No boyfriend, no dog, no cat

Who am I, by the way? I jokingly exclaimed while putting the cutlery in my neighbors’ dishwasher. And one of them answered me: “No boyfriend, no dog, no cat.”

At the time, I sighed and kept quiet, almost with pride. I thought of my friends, of course, married since 2006, growing old with their three cats, forming a couple as we often see it, namely a contract, a way of camaraderie and companionship. I live a little bit with them every night. The house belongs to us. I live upstairs, and they live on the ground floor. We have a schedule, a routine, I prepare dinner on Thursday and pizza on Saturday. They do the rest. Of course, we share the costs.

From the outside, it looks a little like a truple without being one, even if one of them comes to my house for breakfast every morning, because he wants to let the other sleep.

So I’m not alone, and I have no companion, no dog, no cat. Of the last two, I don’t want any more. I’ve given enough to the animal race. Of the first, I don’t know. I don’t know anymore. I confess to watching the horde of passers-by every day. I confess to questioning myself about one look, another, eyes that never point in my direction. I admit to drinking from the beauty of men. I don’t know if I could ever live with anyone again. I will be told that it is not worth worrying about, that you cross the river of love when you get there and that you usually have the will and the means to build a bridge to pass it.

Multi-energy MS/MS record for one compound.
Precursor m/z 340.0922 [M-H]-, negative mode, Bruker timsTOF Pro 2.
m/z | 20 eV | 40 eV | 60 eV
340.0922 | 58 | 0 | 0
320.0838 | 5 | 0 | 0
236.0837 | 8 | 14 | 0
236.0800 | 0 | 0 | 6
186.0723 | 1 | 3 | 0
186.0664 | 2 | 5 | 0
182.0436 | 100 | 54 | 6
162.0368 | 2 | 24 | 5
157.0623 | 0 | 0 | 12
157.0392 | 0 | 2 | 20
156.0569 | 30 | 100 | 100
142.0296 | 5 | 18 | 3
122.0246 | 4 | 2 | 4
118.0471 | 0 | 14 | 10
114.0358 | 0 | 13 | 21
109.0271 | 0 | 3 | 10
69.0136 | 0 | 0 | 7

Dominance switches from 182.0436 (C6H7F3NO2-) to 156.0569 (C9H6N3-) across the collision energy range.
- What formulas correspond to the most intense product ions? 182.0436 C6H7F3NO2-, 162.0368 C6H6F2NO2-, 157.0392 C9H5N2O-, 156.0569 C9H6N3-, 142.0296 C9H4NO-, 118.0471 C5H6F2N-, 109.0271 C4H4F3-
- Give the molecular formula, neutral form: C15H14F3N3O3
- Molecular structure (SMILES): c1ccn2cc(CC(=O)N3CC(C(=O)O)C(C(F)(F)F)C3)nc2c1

I would like to believe it, but time is passing, and I have the honesty to say that I may be too old, that I no longer want to take a love engineering course. My existence is already, in itself, a walk, a path that I have barely explored. I am indeed not alone, and that is what matters since I keep the freedom to be what I could be, understand the koan that can.

Who am I to know? Me. With this tide of other beings. So I am only a drop in this Kafkaesque ocean of humanity. But if I am a drop, I am also the ocean, and I know full well that ephemeral glances arise on me, even in search of harmony, a temporary resonance or nourished by long breath. That’s the quality of it all: ephemeral. To the accusation of this poet who asked us if we were not tired of dying, we bastards, I would answer that we must die a little bit all the time to give way to the adventure of the present moment. But we still have to assume.

No boyfriend, no dog, no cat. These are only three dimensions of billions of other possibilities. I’ll see when I have to cross a river, whatever it is.